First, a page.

There is an old adage that barking dogs seldom bite, but this saying may not hold in Bhutan where statistics show close to 7,000 bites in a year which means every year one in every 100 Bhutanese gets bitten.
The issue of dog attacks in Bhutan are caused by two issues. One is a dog management problem and the other is an accountability problem.
On the management front our inadequate stray dog sterilization programs of the past have led to an explosion in the number of stray and feral dog population in both urban and rural areas.
There was no effective national or even local strategy to deal with the issue, and the problem kept multiplying and so did the dog attack incidents against humans and livestock.
The measures of the past included trying to kill them which turned off a Buddhist population, and then later patch work sterilization programs. Some even resorted to rounding up dogs and dumping them at other sites or areas.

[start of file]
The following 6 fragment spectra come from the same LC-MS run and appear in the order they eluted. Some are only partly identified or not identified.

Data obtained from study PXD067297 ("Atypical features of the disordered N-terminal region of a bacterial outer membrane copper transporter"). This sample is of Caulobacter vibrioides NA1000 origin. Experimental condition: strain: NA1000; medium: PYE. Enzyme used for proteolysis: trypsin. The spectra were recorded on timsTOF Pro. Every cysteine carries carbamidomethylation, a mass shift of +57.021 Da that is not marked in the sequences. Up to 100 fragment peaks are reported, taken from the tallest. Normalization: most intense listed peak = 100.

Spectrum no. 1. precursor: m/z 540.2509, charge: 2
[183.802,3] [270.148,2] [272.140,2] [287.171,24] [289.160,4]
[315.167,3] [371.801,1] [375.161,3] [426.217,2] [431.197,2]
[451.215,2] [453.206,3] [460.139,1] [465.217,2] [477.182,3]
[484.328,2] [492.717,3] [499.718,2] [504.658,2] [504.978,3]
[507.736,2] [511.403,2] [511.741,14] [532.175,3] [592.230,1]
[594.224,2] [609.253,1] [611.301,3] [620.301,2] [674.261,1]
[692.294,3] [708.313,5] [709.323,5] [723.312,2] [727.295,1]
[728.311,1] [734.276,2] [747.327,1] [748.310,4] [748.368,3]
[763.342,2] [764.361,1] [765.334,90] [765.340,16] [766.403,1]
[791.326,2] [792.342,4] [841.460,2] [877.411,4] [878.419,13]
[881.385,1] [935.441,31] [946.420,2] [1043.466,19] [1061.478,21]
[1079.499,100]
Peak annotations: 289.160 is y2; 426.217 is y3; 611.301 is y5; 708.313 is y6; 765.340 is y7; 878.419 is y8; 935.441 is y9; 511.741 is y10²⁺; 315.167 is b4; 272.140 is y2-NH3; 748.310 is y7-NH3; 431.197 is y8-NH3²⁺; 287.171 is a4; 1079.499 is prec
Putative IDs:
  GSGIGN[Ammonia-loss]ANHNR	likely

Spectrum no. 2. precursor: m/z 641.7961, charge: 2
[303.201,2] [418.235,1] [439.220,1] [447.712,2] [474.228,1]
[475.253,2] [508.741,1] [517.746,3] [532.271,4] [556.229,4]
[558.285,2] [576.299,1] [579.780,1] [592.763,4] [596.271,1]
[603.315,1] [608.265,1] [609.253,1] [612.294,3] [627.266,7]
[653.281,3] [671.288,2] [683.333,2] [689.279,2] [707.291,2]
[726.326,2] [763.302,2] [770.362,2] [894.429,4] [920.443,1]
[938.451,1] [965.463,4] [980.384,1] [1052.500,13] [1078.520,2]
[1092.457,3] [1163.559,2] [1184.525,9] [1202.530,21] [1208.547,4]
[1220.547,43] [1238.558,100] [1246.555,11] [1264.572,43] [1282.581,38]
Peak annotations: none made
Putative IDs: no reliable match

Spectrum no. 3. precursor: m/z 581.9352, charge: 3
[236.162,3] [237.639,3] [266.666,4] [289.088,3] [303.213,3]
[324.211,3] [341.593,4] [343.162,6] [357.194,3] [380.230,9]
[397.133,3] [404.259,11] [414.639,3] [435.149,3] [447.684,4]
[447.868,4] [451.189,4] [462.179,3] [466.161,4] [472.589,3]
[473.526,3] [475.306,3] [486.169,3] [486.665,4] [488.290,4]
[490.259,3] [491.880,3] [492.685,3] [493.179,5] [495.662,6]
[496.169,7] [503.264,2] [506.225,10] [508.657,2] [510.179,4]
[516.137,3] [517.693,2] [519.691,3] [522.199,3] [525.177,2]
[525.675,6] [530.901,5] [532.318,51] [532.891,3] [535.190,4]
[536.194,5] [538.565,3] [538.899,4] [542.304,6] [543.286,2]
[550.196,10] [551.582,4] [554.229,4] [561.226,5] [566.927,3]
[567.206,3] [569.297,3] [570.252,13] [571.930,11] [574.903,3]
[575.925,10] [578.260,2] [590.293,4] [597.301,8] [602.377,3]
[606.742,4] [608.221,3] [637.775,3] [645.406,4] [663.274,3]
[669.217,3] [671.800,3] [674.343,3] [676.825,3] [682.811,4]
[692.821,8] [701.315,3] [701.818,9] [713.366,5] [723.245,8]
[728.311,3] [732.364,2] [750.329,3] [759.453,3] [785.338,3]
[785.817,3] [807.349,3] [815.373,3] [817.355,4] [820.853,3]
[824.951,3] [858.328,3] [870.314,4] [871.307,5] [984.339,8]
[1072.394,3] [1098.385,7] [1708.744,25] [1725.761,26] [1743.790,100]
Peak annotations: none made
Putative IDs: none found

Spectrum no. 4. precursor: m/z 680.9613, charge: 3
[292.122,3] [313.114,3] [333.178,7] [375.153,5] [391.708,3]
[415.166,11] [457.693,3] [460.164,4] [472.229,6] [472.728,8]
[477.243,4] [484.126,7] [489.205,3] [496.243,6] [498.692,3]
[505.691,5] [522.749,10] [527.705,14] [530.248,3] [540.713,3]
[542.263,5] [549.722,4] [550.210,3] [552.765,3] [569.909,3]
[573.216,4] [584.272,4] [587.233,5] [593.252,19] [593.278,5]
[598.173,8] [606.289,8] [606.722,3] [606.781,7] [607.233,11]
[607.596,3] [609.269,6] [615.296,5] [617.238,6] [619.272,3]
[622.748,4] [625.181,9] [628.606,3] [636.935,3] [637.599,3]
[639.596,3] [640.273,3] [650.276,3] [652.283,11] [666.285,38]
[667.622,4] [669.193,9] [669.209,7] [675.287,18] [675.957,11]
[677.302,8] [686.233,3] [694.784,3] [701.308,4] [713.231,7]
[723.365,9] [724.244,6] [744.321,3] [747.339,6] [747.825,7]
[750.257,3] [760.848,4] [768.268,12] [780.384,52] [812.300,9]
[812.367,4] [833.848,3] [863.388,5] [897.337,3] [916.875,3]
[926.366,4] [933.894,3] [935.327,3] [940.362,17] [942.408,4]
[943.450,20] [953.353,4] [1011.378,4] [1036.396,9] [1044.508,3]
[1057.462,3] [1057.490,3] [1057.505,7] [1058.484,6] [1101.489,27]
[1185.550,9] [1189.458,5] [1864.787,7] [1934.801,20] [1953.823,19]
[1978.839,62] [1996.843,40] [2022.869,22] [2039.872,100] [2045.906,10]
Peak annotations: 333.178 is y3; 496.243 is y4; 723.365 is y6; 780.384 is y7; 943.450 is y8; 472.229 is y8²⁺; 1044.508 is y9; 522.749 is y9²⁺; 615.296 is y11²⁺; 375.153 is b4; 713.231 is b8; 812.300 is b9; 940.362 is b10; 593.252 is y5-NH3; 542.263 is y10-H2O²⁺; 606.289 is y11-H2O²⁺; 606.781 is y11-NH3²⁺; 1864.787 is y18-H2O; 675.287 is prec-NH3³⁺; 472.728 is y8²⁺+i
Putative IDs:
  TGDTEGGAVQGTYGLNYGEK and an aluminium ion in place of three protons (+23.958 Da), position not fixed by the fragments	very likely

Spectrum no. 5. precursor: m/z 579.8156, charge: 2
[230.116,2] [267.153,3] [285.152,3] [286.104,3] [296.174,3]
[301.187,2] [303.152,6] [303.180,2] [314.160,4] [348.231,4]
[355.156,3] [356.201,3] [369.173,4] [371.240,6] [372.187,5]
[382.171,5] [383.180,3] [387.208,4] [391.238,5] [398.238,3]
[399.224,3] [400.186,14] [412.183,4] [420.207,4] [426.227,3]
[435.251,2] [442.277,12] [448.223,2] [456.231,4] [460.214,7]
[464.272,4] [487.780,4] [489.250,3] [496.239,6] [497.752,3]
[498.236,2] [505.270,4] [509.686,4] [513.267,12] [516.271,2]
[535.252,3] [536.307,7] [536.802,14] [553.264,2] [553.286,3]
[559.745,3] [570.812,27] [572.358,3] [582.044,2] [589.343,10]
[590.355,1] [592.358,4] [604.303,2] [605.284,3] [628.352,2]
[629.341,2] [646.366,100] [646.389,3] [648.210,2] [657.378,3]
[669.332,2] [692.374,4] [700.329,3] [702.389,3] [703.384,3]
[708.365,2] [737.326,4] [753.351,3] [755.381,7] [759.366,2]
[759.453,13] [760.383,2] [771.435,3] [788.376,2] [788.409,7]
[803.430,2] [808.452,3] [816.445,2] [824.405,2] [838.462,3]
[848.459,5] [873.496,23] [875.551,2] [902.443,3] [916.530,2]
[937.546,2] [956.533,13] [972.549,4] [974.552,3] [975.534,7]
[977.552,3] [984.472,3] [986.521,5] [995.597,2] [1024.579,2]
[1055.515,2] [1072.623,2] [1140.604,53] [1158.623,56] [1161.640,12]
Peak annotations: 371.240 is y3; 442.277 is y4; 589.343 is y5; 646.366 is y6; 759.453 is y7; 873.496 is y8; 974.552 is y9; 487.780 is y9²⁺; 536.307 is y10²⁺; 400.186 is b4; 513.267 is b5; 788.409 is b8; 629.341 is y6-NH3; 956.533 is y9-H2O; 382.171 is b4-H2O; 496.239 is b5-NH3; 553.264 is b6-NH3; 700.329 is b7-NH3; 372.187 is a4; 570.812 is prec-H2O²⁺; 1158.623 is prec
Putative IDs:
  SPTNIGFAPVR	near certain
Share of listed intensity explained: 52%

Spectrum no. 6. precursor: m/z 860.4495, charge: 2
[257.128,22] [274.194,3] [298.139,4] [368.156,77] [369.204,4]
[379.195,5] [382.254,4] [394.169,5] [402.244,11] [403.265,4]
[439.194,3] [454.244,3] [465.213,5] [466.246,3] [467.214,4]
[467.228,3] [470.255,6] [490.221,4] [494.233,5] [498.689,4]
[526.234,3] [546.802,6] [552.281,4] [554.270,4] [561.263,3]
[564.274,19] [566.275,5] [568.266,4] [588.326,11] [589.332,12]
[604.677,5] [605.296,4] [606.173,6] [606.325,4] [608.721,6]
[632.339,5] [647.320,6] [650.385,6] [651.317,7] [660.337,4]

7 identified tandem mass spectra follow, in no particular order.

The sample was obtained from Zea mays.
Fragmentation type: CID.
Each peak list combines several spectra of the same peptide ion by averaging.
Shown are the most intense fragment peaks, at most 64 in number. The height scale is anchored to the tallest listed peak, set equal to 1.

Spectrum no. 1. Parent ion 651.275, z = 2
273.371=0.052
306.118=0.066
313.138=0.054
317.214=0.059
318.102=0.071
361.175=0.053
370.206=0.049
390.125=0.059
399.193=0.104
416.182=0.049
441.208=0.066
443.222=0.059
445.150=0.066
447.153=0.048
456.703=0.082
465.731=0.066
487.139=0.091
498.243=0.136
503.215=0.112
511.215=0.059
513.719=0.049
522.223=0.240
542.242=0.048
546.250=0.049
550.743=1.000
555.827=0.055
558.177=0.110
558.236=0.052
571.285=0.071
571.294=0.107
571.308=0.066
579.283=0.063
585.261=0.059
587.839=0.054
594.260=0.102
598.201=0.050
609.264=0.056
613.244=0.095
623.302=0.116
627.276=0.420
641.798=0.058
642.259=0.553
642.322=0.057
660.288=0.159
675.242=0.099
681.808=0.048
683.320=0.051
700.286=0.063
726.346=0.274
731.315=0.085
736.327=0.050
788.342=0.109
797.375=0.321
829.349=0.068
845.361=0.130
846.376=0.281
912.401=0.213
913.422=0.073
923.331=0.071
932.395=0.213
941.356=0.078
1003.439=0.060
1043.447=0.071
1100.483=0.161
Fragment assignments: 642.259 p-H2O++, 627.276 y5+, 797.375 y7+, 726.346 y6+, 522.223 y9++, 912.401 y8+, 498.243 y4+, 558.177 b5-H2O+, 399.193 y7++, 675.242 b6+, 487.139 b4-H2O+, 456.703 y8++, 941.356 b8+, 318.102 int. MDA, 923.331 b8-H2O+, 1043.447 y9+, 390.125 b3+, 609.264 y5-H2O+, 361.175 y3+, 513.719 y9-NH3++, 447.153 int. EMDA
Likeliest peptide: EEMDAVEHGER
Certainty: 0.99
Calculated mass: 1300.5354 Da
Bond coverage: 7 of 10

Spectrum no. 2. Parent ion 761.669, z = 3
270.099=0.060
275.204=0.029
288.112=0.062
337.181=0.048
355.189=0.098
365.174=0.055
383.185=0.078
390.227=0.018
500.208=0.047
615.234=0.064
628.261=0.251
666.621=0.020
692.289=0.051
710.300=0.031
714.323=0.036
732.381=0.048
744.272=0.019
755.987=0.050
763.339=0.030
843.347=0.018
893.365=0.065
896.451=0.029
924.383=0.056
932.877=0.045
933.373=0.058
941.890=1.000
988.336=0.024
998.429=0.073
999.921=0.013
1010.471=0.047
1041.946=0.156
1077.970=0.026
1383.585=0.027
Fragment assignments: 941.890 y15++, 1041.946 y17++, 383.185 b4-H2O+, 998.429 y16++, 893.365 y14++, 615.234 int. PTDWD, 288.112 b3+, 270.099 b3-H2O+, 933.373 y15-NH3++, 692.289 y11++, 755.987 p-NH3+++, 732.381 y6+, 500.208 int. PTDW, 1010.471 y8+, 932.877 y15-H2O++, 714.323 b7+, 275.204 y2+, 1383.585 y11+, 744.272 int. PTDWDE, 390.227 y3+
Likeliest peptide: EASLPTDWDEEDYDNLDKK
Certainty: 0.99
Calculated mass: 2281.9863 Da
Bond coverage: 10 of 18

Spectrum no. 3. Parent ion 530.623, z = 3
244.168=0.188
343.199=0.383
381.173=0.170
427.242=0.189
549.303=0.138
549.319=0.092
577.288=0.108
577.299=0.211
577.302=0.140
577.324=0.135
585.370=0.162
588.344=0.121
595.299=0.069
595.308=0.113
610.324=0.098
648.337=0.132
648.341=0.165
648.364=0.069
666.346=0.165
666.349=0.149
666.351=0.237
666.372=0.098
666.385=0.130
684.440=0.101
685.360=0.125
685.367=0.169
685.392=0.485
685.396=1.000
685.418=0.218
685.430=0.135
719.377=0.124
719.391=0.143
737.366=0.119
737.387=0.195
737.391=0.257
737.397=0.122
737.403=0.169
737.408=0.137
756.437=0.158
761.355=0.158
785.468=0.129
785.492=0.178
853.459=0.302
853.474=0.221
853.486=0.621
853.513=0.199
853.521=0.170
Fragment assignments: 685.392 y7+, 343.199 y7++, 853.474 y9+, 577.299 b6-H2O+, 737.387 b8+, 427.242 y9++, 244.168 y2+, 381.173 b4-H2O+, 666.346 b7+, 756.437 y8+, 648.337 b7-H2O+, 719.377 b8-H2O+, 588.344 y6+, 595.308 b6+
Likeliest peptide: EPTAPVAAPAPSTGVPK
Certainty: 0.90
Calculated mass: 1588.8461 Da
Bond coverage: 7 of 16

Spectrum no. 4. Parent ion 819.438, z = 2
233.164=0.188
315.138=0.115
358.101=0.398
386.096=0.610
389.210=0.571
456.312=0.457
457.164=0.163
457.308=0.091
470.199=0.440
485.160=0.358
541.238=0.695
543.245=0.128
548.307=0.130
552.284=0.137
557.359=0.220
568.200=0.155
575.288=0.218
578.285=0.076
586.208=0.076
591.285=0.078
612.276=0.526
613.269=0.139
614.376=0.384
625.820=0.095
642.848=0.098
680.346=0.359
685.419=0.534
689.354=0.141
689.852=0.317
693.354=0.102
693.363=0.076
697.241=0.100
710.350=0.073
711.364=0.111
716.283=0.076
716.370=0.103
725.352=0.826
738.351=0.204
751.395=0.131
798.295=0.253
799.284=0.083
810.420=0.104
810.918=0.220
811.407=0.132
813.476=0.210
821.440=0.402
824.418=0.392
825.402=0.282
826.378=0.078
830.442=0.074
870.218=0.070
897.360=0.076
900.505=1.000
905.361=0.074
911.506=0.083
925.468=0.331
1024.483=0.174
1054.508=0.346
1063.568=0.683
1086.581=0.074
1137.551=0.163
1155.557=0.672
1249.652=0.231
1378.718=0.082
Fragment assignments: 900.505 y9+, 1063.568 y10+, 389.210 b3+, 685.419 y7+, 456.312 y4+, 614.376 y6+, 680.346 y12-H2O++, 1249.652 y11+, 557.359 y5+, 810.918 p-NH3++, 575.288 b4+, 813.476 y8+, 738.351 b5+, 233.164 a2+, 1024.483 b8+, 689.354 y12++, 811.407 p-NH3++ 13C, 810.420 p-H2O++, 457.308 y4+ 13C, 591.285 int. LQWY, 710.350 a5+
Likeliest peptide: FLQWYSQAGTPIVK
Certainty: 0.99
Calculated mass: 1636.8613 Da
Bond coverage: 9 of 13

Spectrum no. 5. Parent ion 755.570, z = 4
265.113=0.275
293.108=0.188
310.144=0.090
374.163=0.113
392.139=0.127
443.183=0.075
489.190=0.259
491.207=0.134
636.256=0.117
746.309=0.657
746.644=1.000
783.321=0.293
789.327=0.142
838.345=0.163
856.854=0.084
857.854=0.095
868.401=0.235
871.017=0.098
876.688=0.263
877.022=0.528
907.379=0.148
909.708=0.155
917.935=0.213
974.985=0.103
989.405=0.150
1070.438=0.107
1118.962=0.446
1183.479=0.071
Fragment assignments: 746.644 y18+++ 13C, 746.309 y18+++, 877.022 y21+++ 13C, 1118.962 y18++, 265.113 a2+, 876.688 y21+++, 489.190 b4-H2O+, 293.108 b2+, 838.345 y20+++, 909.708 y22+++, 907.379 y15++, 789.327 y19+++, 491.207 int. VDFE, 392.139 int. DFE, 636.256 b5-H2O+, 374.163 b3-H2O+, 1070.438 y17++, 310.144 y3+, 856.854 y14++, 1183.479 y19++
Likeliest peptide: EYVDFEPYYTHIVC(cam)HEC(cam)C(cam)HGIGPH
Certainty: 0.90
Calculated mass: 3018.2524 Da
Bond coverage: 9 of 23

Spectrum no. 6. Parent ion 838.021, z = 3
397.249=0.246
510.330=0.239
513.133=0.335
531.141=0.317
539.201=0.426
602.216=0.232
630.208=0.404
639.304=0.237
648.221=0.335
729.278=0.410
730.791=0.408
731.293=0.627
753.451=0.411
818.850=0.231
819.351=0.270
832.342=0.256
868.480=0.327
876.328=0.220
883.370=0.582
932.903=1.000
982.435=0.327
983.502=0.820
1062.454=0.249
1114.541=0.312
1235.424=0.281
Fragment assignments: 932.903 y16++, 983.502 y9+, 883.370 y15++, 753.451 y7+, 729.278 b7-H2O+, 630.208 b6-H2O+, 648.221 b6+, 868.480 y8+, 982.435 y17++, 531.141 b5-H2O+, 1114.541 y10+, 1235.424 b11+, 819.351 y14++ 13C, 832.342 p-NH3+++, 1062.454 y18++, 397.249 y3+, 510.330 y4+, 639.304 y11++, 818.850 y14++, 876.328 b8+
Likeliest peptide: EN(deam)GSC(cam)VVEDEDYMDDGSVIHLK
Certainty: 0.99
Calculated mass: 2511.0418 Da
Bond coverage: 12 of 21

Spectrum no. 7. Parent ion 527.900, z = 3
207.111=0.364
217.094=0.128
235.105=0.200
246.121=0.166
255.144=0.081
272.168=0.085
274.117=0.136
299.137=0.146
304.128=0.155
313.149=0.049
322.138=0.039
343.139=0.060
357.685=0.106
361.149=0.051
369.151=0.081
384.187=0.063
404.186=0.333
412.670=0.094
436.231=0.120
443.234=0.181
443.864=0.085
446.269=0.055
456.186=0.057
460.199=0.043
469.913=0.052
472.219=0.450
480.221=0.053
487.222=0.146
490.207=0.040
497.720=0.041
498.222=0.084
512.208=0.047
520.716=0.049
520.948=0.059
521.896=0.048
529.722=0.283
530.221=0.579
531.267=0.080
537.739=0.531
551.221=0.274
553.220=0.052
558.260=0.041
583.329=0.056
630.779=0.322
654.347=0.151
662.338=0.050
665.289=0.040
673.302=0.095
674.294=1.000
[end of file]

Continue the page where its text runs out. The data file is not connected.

Here, the National Accelerated Dog Population Management and Rabies Control Program has come as the first coherent national strategy where 51,000 dogs have been sterilized and counting. In addition, pet dogs are being micro chipped for responsible ownership. This is all good and welcome and will have an impact.
On the second issue of accountability the responsible people be it pet owners, local authorities, national agencies, local communities and other organizations were not held accountable.
The law forbids feeding of random stray or feral dogs in normal circumstances as it contributes to their population explosion, but it is still happening openly.
The law instead encourages people to take ownership and responsibility of stray dogs’ full time, but this is not happening.
Pet owners know they have aggressive dogs, but they do not take adequate care to secure them well and so innocent people get bitten.
Agencies, local authorities and communities known of aggressive and feral packs, but nobody lifts a finger to address the issue until a child is killed or livestock is killed.
The buck keeps getting passed, no one is accountable and laws are not enforced and the problem multiplies.
It is now high time that we address both the management and accountability issues and start enforcing the laws and holding people and organizations accountable.
This in the interest of both humans and dogs.
“It is not only what we do, but also what we do not do, for which we are accountable.”